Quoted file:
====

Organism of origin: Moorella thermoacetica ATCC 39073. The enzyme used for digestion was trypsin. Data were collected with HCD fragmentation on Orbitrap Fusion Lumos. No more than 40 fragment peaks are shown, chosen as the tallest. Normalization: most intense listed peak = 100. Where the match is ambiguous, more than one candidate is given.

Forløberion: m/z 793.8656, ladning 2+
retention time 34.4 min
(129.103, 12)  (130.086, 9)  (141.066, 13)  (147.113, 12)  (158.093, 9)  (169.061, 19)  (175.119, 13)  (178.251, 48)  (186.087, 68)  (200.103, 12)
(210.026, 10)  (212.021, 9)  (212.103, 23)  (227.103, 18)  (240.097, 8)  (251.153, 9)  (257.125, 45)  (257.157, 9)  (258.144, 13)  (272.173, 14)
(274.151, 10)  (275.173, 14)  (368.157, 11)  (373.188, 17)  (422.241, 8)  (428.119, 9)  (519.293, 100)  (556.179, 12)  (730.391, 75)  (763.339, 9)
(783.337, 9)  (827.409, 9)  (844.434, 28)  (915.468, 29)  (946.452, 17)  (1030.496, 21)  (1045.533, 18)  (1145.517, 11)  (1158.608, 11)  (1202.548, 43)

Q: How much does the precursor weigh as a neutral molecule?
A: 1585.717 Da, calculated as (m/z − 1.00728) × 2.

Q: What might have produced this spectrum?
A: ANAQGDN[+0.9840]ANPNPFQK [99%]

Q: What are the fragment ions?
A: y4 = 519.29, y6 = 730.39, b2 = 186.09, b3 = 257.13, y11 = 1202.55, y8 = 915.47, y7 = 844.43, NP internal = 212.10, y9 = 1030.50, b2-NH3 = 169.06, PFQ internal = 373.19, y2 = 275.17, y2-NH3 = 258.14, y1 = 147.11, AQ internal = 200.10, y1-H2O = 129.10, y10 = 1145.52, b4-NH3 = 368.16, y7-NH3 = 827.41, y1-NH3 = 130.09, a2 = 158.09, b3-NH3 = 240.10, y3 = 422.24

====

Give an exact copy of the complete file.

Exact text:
Organism of origin: Moorella thermoacetica ATCC 39073. The enzyme used for digestion was trypsin. Data were collected with HCD fragmentation on Orbitrap Fusion Lumos. No more than 40 fragment peaks are shown, chosen as the tallest. Normalization: most intense listed peak = 100. Where the match is ambiguous, more than one candidate is given.

Forløberion: m/z 793.8656, ladning 2+
retention time 34.4 min
(129.103, 12)  (130.086, 9)  (141.066, 13)  (147.113, 12)  (158.093, 9)  (169.061, 19)  (175.119, 13)  (178.251, 48)  (186.087, 68)  (200.103, 12)
(210.026, 10)  (212.021, 9)  (212.103, 23)  (227.103, 18)  (240.097, 8)  (251.153, 9)  (257.125, 45)  (257.157, 9)  (258.144, 13)  (272.173, 14)
(274.151, 10)  (275.173, 14)  (368.157, 11)  (373.188, 17)  (422.241, 8)  (428.119, 9)  (519.293, 100)  (556.179, 12)  (730.391, 75)  (763.339, 9)
(783.337, 9)  (827.409, 9)  (844.434, 28)  (915.468, 29)  (946.452, 17)  (1030.496, 21)  (1045.533, 18)  (1145.517, 11)  (1158.608, 11)  (1202.548, 43)

Q: How much does the precursor weigh as a neutral molecule?
A: 1585.717 Da, calculated as (m/z − 1.00728) × 2.

Q: What might have produced this spectrum?
A: ANAQGDN[+0.9840]ANPNPFQK [99%]

Q: What are the fragment ions?
A: y4 = 519.29, y6 = 730.39, b2 = 186.09, b3 = 257.13, y11 = 1202.55, y8 = 915.47, y7 = 844.43, NP internal = 212.10, y9 = 1030.50, b2-NH3 = 169.06, PFQ internal = 373.19, y2 = 275.17, y2-NH3 = 258.14, y1 = 147.11, AQ internal = 200.10, y1-H2O = 129.10, y10 = 1145.52, b4-NH3 = 368.16, y7-NH3 = 827.41, y1-NH3 = 130.09, a2 = 158.09, b3-NH3 = 240.10, y3 = 422.24